It wants, first, to refashion a narrow conception of “European” art as something principally French, German or Italian, and to pummel the enduring stereotype of the Communist East as a homogenous and isolated backwater. (Let me grumble now that the adjective “Eastern” has always been annoying and imprecise: Prague is west of Vienna, Warsaw is west of Athens.) In fact the bloc was never culturally uniform, nor was it closed to outside influences. Artists in Yugoslavia and Hungary enjoyed freedoms that Romanians and East Germans did not. And artists in Communist countries were experimenting as much as their colleagues in the NATO states — it’s just that they weren’t doing so in painting and sculpture, disciplines that the party-state regulated more heavily.

Their most persuasive work took place in domains that the regimes considered marginal, such as performances documented with black-and-white photos or small hand-held cameras. Dora Maurer, in Budapest, coated her bare feet in red paint on May Day 1971 and walked around in circles: a dissident, pointless march to her own drum while the army paraded outside. In a video, members of the collective Akademia Ruchu, in Warsaw in 1977, ambled past propaganda posters and suddenly stumbled over some invisible object, to the bemusement of passers-by and the irritation of the party. Ivecovic, in Zagreb in 1979, sat on her apartment balcony while President Tito’s motorcade went past, smoking and drinking whiskey, holding a Marxist book in her right hand and pleasuring herself with her left. (She got away with it for 18 minutes, before a police officer came to her door.)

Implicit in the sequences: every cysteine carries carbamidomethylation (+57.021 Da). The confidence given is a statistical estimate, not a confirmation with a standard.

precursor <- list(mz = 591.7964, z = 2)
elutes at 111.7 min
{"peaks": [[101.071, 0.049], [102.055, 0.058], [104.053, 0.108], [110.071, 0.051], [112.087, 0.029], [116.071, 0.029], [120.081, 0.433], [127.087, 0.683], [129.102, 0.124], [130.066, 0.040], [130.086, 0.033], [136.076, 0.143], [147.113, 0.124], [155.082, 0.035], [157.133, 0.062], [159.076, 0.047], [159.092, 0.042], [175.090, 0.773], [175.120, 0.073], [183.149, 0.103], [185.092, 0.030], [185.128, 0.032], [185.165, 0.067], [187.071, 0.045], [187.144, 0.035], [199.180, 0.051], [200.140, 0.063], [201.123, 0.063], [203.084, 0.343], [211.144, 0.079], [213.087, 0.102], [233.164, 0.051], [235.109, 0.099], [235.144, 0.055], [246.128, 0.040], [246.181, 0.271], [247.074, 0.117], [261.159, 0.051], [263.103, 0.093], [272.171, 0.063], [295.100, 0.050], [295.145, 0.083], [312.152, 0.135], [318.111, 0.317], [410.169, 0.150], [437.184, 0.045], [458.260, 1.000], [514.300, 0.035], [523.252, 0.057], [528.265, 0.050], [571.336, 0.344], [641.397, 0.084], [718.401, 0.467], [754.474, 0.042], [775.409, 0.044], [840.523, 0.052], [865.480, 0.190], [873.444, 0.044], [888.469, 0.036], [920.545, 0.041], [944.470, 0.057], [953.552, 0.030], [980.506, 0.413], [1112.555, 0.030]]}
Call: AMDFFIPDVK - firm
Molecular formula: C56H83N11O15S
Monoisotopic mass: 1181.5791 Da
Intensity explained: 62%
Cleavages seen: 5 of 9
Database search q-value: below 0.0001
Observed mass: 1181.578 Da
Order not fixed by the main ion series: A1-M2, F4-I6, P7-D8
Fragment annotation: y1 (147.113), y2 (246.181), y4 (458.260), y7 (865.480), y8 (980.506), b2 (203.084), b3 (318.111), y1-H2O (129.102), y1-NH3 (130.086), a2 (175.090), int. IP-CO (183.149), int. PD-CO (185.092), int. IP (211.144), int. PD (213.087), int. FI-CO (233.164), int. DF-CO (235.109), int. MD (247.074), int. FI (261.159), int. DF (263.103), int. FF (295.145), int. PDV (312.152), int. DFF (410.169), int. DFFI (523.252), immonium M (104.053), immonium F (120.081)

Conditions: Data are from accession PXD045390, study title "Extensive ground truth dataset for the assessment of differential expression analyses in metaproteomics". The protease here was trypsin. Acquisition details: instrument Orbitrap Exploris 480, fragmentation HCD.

“Poetry on Space — Cosmos,” an installation by the Slovak artist Stano Filko, initially created in 1967-1970 and reconstructed in 2008.Credit…Eric Mueller/Walker Art Center